• The reviewers asked the researchers to emphasize their findings regarding the continued disparity in hypertension control between White and Black patients, even after the intervention improved hypertension outcomes. The researchers added to the discussion of this finding in their results section.
  • The reviewers noted that treatment intensification was defined only as adding additional anti-hypertensive medications to a treatment regimen because the data available for tracking patients did not include sufficient information about medication dose to measure whether there were also dose effects on hypertension. The researchers acknowledged that the lack of information on medication dose in this case demonstrated a limitation of the common data model used by PCORnet.
  • The reviewers suggested that the researchers consider issues that might have affected their results in the study comparing two blood pressure home monitoring interventions. The researchers enumerated the issues that could affect interpretation of the study in their discussion, noting that the large drop in blood pressure could be due to regression to the mean, many patients with high blood pressure were taking no medications and there were low response rates from patients.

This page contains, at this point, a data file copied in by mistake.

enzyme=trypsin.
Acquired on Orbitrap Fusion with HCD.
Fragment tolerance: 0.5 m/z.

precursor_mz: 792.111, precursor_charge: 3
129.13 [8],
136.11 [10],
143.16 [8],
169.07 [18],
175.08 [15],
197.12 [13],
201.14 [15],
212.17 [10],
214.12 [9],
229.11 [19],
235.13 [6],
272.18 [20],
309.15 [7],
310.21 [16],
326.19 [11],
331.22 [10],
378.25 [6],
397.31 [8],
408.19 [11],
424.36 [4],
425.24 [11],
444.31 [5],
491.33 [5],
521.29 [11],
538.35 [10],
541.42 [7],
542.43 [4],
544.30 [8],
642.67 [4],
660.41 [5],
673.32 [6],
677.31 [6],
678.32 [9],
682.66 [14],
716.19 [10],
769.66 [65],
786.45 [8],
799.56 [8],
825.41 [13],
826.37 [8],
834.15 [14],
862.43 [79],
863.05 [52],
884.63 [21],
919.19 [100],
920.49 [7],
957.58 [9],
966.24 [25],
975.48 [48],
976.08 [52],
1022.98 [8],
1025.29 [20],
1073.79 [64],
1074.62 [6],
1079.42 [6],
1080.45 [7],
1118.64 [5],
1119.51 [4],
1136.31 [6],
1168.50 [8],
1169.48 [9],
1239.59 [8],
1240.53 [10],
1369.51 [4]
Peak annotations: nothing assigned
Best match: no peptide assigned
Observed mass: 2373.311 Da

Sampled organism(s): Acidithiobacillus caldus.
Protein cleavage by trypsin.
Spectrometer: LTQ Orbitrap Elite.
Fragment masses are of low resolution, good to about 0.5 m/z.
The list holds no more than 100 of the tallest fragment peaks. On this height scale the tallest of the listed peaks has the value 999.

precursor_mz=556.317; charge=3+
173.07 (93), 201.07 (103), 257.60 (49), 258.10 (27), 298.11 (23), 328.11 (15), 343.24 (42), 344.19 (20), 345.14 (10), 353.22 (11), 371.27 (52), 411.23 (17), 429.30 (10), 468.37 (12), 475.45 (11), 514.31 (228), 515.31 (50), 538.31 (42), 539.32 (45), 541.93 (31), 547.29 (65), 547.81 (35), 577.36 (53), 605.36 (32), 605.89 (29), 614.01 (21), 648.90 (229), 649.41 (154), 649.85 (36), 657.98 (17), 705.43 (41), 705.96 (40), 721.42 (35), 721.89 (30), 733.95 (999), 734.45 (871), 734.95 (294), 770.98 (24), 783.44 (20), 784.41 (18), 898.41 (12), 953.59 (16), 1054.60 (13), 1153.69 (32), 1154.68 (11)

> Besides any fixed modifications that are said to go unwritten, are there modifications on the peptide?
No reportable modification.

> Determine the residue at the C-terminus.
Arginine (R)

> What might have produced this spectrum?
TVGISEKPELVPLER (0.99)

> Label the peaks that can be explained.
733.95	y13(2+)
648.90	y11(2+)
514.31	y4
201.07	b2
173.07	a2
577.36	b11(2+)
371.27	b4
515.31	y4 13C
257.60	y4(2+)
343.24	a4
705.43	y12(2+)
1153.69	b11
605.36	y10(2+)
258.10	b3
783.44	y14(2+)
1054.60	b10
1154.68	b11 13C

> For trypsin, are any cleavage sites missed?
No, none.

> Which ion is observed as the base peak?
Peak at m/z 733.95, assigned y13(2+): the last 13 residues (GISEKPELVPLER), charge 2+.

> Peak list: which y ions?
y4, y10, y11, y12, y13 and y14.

Conflict of Interest Disclosures

Project Information

Mark J. Pletcher, MD, MPH
University of California San Francisco
Using PCORnet to Compare Blood Pressure Control Strategies

Key Dates

April 2018
May 2024

Study Registration Information


Has Results
Populations Populations PCORI is interested in research that seeks to better understand how different clinical and health system options work for different people. These populations are frequently studied in our portfolio or identified as being of interest by our stakeholders. View Glossary
Intervention Strategy Intervention Strategies PCORI funds comparative clinical effectiveness research (CER) studies that compare two or more options or approaches to health care, or that compare different ways of delivering or receiving care. View Glossary
State State The state where the project originates, or where the primary institution or organization is located. View Glossary
Last updated: April 16, 2024